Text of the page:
Analysis of the above resin by 29 Si nmr showed the following mole percentages, wherein R denotes a methyl radical:

M units (i.e., R3 SiO1/2)=40.6%

M (neopentamer) units=0.2%

TOH units (i.e., HOSiO3/2)=18.5%

Q units (i.e., SiO2)=40.8%

Q (neopentamer)<0.1%

Thus, according to the previously stated convention used herein.

M/Q=(40.6+0.2)/40.8=1.0

Gel permeation chromatography evaluation of the above resin using the resin calibration showed a Mn of 1,771, which corresponds to a Mn of 905 on a polystyrene calibration (excluding the neopentamer peak).

The above resin solution was employed in the preparation of various silicone pressure-sensitive adhesives; one series of PSAs was prepared using the platinum-catalyzed hydrosilation cure system according to Examples 1-4 while another series of PSAs was formulated with a peroxide cure system according to Examples 5-8. The test results on these PSAs showing adhesion to steel and polyethylene (PE) as well as tack are presented in Table XXI, wherein the first column indicates the weight ratio of resin to polymer (R/P) used.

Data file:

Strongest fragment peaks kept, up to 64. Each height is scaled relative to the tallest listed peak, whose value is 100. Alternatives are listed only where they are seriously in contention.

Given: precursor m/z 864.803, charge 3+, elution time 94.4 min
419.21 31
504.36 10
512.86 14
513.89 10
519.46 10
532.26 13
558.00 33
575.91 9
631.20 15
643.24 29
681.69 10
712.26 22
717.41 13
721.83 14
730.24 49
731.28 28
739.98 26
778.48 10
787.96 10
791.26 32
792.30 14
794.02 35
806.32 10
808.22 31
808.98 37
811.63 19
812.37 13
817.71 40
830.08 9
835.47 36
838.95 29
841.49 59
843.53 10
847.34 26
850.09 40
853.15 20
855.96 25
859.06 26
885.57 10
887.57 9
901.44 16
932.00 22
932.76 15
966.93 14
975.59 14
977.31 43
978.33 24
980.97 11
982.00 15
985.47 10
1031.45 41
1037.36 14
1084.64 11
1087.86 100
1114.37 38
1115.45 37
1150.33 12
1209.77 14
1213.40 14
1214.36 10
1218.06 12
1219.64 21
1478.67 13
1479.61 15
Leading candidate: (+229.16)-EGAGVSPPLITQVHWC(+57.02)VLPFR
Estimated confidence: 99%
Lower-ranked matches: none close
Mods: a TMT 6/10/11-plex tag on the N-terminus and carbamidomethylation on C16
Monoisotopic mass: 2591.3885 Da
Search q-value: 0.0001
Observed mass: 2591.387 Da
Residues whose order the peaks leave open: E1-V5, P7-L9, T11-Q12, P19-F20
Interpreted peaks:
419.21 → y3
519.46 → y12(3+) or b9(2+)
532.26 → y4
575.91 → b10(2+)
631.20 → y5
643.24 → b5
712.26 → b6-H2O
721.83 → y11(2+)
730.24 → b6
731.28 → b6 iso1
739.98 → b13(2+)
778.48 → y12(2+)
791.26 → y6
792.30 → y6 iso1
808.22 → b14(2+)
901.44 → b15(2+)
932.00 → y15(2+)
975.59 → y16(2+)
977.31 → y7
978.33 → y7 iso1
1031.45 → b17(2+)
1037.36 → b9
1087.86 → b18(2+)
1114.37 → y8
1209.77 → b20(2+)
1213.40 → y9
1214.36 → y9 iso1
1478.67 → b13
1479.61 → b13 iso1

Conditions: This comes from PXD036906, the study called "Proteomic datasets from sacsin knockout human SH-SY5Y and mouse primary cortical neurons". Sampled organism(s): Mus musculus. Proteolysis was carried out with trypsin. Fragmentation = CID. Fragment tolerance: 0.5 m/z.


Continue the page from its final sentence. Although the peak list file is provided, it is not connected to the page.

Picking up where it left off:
TABLE XXI______________________________________Hydrosilation-Cured PSAs               Peroxide-Cured PSAsAdhesion (oz/in)*   Adhesion (oz/in)*R/P    Steel   PE      Tack (g)                         Steel PE    Tack (g)______________________________________43/57  1c      0c      162    8a    2a    6050/50  1c      2c      286    10a   2a    8556/44  0a      2a      80     9a    3a    9062/38  1c      3c      25     8a    2a    4067/33  0a      0a      15     7a    0a    072/28  3a      0c      28     7c    0a    077/23  0a      0a      25     0a    0a    082/18  0a      0a      50     0a    0a    087/13  0a      0a      75     0a    0a    0______________________________________ *a = adhesive failure; c = cohesive failure

The following examples illustrate the preparation and testing of System IV (solventless) PSAs of the present invention. A separate determination on a representative model composition indicated that the stripping conditions reported herein would result in a volatile content of less than 1% by weight. In all of these examples, the adhesion values reported are to steel panels.